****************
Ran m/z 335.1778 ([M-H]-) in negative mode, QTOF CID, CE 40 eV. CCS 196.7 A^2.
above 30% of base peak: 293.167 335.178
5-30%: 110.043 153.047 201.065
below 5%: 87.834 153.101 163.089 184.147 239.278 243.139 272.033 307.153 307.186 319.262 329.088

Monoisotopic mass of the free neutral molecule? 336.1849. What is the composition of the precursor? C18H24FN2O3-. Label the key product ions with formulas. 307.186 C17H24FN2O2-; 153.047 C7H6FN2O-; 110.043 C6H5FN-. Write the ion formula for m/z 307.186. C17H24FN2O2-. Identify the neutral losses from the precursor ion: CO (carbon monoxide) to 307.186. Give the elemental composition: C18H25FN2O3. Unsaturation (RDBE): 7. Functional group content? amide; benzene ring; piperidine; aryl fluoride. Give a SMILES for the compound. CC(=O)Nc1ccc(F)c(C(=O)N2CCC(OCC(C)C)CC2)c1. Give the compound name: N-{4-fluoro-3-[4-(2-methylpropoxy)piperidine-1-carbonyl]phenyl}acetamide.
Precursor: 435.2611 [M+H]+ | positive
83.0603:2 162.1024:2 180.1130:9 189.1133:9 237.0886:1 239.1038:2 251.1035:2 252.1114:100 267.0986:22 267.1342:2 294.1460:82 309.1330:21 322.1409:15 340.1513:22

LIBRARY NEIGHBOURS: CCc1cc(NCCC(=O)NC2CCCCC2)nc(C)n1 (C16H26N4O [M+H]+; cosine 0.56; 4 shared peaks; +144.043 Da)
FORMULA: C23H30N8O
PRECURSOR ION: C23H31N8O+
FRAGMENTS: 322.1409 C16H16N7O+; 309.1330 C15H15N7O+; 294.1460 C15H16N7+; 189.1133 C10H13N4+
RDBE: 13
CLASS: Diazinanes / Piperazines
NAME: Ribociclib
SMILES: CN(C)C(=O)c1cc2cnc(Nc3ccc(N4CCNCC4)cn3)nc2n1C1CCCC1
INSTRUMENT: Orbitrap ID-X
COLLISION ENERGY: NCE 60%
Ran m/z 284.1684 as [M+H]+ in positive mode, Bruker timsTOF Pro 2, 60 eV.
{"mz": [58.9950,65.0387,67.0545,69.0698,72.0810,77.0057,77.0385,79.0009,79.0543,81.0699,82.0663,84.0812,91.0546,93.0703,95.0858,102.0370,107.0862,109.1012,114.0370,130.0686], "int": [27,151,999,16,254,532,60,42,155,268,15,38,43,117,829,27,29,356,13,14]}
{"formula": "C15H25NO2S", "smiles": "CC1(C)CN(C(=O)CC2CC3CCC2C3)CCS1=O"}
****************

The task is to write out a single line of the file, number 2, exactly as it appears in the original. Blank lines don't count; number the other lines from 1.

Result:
above 30% of base peak: 293.167 335.178